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Abstract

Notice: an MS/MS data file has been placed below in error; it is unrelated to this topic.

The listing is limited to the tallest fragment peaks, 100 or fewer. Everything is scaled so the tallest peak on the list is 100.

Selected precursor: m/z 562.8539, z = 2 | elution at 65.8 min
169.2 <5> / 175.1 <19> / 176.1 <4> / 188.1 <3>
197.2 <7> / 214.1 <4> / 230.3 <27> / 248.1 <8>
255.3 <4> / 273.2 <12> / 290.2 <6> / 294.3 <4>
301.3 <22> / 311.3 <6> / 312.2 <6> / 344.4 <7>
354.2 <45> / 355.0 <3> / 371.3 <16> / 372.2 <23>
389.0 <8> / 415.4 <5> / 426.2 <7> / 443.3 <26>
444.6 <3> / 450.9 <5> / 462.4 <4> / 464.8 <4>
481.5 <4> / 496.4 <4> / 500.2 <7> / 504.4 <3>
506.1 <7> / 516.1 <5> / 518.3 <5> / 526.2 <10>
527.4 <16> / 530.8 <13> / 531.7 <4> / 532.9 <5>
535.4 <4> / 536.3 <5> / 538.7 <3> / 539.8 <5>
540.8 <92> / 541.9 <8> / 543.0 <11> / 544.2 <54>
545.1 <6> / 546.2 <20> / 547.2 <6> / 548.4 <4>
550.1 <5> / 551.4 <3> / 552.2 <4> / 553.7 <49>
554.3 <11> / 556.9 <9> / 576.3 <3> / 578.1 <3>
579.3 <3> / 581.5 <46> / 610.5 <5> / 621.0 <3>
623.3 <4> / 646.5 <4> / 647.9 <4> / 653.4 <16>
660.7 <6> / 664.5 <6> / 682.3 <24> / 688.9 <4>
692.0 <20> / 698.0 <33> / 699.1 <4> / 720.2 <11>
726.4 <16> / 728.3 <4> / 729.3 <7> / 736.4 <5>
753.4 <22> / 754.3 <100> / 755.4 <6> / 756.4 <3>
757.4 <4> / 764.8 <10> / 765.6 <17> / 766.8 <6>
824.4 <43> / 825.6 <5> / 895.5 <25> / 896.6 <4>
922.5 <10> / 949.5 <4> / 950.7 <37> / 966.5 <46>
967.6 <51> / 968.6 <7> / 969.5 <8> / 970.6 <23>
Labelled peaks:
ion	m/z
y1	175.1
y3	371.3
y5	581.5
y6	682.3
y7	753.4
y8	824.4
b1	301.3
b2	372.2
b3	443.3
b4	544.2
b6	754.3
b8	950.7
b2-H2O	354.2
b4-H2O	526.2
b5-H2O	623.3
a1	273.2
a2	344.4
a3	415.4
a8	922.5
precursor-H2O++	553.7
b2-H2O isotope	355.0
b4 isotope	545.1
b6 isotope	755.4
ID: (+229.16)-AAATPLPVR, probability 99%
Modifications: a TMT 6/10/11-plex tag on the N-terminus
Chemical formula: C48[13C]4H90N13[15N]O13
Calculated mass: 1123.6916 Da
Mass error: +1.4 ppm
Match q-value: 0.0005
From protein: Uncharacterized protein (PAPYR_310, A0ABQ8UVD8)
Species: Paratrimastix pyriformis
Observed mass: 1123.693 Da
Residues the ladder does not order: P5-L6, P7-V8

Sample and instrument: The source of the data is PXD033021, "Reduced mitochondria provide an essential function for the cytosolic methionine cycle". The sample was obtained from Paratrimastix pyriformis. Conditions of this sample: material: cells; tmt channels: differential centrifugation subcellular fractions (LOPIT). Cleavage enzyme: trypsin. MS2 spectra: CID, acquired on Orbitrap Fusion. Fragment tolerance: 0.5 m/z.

Across the arts, social sciences, and the humanities there is a growing interest in the materiality of everyday experience. Feminist engagements with the social studies of science laid the foundations for a new generation of critical thinking that took a break from the hegemony of discourse to embrace the material practices that underpin knowledge, science, and power. (International) legal history, however, has been conspicuously absent from these discussions. For many scholars and practitioners, law is still a discipline that revolves around written texts limiting our engagements with its diverse material manifestations. Instead of outlining a single approach to materiality and international legal history, in this article I review several trends of 'new materialist' thinking, showing how each might enrich legal inquiries. International legal scholarship, which is undergoing a moment of theoretical openness, has much to gain from the engagement with the overlapping, contradictory, and unstable insights of the renewed materialisms.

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